Those inhabitants of the past have distinctly different language, food, lifestyle, religion, mythology, politics, trade, medicine, sexual attitudes and class structure – among a host of other things. In A Betrayal of Heroes there were three distinct collections of cultural issues with which I had to wrestle.
First, Jack’s life within the 1940s Muslim world of North Africa. Mapping was one thing but, again, I was lucky to stumble over the website of Moroccan-born entrepreneur and philanthropist Mohamed Dekkak, filled with fabulous peeks into the everyday life of Casablanca in that era.
Second, to Equatorial Africa, and a search for books set in the period by local writers – which led me to the stories of author Patrice Nganang, whose novels tell the story of Cameroon during the Second World War exclusively from the viewpoint of the black Africans who fought and died for France – Mount Pleasant and When The Plums Are Ripe.
Third, the cultural experiences of Spanish communities in North Africa, or the Spanish Republican refugees who survived the horrors of French internment camps and still later went on to fight for Free France. But I particularly enjoyed writing the scenes in which those Spaniards find themselves in deepest Yorkshire before being posted to Normandy. This section, for example, based on a real-life recollection…
They had been hugely impressed that Pocklington was so left-leaning it even had a trade union for mothers, and though Jack had tried to explain the Mothers’ Union more accurately to them, it all fell on ears he suspected might be deliberately deaf.
Of course, in my earlier list of differences, I failed to mention humour. Personally, I’ve been in some dire situations – but can’t remember one that didn’t have some element of humour attached to it. And when I read the first-hand accounts of others who’ve faced real peril, they’re rarely written with a touch of humour. Yet, time and again, I read historical novels that contain not a single scrap of this most precious of human emotions. Naturally, it has to be appropriate humour and it has to be humour appropriate to the era in which we’re writing.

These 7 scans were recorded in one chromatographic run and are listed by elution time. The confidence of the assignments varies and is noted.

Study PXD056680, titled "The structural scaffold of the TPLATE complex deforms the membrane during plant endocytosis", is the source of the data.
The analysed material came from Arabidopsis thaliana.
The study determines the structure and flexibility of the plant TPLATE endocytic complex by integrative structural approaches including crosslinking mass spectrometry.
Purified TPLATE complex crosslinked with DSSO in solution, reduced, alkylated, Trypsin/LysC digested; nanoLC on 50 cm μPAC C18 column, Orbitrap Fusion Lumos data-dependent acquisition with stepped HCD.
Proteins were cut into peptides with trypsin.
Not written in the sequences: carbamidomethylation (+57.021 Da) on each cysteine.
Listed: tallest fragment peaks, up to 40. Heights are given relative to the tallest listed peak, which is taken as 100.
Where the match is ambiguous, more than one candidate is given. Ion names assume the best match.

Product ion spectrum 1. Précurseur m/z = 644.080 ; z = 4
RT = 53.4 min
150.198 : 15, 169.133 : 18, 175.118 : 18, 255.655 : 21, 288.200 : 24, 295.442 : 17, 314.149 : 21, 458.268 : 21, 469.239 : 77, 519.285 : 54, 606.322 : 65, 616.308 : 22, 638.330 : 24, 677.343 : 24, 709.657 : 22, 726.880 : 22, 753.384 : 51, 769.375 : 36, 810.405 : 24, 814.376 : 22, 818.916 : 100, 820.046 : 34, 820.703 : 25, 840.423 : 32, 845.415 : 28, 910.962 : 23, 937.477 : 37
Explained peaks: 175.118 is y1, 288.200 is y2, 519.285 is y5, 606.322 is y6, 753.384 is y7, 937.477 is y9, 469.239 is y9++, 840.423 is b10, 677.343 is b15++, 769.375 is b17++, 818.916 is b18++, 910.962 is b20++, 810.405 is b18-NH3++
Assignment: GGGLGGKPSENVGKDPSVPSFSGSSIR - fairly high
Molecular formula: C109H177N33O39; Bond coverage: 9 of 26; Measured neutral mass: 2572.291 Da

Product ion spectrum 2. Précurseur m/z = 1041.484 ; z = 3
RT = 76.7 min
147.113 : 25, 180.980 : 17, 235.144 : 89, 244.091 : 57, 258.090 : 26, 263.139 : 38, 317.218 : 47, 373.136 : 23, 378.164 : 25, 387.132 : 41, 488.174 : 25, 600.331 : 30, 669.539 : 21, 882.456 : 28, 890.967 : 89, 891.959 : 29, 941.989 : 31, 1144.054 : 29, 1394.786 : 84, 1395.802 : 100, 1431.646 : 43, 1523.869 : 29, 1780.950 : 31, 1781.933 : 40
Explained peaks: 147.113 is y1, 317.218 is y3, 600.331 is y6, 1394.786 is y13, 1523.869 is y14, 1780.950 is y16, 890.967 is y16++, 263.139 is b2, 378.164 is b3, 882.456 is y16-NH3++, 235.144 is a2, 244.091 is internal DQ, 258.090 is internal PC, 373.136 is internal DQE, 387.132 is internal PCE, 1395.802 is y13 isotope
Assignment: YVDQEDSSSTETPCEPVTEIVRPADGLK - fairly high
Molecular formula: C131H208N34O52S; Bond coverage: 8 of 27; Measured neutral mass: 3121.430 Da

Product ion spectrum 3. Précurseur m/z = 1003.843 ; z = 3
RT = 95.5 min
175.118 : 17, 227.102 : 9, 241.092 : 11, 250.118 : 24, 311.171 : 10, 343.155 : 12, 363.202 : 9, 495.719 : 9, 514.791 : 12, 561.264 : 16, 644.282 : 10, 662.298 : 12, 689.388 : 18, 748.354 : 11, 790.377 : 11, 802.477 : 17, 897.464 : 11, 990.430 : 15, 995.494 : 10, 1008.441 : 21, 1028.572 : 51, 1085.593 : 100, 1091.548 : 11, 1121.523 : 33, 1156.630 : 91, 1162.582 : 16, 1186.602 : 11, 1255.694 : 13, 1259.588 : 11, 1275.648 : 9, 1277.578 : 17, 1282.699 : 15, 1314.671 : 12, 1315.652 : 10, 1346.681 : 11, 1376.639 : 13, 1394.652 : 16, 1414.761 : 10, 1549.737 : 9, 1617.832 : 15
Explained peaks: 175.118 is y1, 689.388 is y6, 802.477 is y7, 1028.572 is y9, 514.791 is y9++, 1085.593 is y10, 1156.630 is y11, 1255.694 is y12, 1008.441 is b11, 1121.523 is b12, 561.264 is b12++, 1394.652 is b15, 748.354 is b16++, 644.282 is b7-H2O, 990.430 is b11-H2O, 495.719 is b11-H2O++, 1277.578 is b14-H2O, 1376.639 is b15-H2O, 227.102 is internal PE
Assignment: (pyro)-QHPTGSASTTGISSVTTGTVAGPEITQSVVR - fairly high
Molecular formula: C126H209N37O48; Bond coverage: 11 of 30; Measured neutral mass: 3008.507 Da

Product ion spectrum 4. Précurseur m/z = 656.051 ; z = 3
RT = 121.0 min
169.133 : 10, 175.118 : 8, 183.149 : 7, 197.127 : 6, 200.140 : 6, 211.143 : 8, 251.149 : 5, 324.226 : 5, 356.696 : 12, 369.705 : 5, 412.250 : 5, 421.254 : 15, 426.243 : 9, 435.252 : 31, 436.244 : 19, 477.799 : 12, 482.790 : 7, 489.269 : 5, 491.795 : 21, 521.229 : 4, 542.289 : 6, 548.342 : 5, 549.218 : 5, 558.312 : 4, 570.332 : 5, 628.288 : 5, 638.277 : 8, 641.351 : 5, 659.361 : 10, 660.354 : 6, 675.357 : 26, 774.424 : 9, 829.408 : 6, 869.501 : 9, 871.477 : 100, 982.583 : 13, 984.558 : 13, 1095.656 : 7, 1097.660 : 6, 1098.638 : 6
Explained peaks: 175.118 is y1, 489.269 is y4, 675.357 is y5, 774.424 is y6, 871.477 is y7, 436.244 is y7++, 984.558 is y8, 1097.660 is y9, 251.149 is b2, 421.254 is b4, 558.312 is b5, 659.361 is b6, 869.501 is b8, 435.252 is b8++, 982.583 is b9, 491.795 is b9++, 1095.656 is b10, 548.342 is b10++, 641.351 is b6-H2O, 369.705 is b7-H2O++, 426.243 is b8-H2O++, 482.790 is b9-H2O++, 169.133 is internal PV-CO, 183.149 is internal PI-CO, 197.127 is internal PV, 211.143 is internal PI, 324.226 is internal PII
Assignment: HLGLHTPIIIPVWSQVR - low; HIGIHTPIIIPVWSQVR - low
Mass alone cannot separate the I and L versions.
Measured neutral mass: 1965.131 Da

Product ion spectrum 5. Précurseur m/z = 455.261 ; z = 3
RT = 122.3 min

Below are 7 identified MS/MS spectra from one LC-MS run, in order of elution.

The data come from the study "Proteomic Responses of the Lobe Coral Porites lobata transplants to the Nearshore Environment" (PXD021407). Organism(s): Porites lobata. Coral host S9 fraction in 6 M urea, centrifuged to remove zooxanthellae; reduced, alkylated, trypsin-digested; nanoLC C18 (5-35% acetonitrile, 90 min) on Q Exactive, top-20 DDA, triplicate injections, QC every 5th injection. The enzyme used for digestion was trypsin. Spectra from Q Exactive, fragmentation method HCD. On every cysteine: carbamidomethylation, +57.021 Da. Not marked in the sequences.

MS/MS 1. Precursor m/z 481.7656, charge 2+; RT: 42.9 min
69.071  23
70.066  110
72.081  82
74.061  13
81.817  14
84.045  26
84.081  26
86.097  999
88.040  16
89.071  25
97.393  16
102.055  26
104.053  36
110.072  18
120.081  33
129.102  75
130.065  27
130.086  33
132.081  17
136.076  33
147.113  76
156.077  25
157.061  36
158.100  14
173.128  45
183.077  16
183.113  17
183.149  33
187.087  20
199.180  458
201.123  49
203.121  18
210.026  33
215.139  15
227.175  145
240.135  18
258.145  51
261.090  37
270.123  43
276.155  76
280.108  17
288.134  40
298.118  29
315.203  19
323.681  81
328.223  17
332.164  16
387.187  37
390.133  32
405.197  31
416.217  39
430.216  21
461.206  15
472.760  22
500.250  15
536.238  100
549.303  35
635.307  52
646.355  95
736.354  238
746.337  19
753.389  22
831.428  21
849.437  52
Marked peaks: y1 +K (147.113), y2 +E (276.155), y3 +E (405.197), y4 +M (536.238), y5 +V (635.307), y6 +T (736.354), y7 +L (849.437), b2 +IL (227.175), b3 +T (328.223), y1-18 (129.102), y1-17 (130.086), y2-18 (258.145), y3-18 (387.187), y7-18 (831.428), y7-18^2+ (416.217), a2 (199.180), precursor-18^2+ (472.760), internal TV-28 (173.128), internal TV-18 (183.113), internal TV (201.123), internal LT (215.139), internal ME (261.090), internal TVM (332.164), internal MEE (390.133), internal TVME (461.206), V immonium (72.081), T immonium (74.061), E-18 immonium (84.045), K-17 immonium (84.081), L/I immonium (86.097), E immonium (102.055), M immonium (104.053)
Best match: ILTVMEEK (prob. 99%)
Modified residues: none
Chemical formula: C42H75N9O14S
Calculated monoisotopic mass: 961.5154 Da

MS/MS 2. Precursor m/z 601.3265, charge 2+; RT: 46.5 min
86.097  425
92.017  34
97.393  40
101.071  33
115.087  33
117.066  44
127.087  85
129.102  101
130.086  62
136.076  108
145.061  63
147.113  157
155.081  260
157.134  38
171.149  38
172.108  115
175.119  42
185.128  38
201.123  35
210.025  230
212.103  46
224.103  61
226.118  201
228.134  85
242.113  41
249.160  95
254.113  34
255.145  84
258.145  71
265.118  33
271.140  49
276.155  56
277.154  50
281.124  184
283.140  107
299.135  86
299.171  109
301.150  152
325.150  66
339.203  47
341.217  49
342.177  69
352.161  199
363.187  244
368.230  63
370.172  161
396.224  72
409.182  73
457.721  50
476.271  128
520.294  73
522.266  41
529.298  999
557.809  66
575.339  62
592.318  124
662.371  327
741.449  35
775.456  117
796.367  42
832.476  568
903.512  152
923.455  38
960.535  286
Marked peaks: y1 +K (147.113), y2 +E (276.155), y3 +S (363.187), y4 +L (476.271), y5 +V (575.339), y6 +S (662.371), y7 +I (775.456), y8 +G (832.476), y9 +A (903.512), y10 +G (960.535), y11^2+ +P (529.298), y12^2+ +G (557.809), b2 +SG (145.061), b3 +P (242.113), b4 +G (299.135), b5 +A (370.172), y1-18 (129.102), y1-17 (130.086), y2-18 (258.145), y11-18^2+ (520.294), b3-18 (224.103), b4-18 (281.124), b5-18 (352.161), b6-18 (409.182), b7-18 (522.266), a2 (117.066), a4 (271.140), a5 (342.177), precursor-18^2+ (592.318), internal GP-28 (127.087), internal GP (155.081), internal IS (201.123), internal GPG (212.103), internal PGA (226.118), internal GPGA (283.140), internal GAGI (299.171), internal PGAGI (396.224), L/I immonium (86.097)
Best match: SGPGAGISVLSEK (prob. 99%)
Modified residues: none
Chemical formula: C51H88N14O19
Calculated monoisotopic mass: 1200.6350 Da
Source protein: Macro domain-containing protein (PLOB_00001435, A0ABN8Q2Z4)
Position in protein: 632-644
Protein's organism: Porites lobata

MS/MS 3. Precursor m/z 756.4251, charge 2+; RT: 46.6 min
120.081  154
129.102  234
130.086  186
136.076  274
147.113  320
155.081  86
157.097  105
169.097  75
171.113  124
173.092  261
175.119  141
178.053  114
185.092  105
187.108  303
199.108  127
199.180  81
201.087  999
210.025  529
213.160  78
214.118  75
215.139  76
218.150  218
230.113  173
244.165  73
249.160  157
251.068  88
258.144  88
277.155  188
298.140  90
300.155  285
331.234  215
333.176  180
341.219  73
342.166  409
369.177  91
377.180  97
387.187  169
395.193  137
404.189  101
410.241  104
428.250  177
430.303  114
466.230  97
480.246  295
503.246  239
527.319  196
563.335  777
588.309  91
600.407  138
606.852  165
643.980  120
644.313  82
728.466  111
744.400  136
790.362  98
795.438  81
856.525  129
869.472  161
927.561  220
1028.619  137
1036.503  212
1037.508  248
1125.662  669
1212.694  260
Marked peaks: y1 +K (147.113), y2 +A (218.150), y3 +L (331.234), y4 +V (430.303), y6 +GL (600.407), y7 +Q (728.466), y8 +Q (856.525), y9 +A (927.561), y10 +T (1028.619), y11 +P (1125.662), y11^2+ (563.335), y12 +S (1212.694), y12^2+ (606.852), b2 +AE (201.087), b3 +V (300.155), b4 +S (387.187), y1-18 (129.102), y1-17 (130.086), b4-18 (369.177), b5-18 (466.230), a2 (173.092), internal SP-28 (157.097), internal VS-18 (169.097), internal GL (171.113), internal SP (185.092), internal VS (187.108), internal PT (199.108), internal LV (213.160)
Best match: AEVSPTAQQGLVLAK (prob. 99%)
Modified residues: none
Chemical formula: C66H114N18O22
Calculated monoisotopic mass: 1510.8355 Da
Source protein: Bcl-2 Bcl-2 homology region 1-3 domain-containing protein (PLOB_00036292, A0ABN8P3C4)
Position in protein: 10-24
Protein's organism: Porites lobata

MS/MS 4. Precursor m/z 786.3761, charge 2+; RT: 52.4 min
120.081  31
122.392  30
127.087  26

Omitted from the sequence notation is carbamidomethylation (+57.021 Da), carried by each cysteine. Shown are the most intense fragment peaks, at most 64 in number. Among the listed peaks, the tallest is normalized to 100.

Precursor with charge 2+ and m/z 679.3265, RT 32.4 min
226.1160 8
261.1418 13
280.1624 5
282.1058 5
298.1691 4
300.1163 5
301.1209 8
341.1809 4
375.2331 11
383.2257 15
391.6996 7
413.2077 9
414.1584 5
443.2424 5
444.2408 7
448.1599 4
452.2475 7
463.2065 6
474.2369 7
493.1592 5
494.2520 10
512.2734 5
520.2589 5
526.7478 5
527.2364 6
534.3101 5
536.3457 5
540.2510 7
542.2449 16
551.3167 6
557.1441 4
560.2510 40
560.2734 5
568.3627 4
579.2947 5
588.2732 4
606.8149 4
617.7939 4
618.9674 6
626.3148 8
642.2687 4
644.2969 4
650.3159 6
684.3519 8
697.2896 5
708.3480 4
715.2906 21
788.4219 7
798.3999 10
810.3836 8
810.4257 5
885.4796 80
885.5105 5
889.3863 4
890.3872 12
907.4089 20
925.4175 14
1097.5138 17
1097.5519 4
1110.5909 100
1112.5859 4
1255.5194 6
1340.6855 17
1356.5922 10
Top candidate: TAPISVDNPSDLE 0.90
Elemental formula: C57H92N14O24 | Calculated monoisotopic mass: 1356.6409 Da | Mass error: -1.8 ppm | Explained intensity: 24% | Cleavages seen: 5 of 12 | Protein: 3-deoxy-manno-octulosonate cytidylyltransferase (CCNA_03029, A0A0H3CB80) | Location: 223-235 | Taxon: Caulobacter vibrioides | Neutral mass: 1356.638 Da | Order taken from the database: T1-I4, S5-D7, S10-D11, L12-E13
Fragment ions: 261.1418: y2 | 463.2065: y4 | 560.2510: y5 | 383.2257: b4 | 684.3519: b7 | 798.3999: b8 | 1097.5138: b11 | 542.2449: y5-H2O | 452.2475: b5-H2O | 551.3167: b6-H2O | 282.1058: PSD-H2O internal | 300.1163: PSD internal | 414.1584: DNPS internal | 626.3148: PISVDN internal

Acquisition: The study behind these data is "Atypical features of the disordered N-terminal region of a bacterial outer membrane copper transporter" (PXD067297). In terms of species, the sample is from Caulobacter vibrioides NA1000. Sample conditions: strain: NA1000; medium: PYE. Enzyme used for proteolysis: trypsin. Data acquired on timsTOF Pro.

Patrick O’Brian’s “lesser of two weavils” joke, for instance, genuinely only works in the world of the early 19th Century British Navy.
The Historical Setting
Last, but not least.
I needed a historical timeline. Basically, A Betrayal of Heroes covers the entire span of the Second World War – but I needed to make this fresh, to tell the tale from a new angle. In this case, telling it from the perspective of the Free French, of the Spaniards and Equatorial Africans fighting for Leclerc, gave me that angle.
Again, I was lucky that journalist and historian Evelyn Mesquida collected interviews with many of the Spanish Republicans who had fought for Leclerc. A rich source. And Patrice Nganang’s novels are also based on real-life experiences. Hindsight knowledge of World war two is a wonderful thing, but for those who lived through the period, how and what and when they learned about events was often very different to the way we see them eighty years later.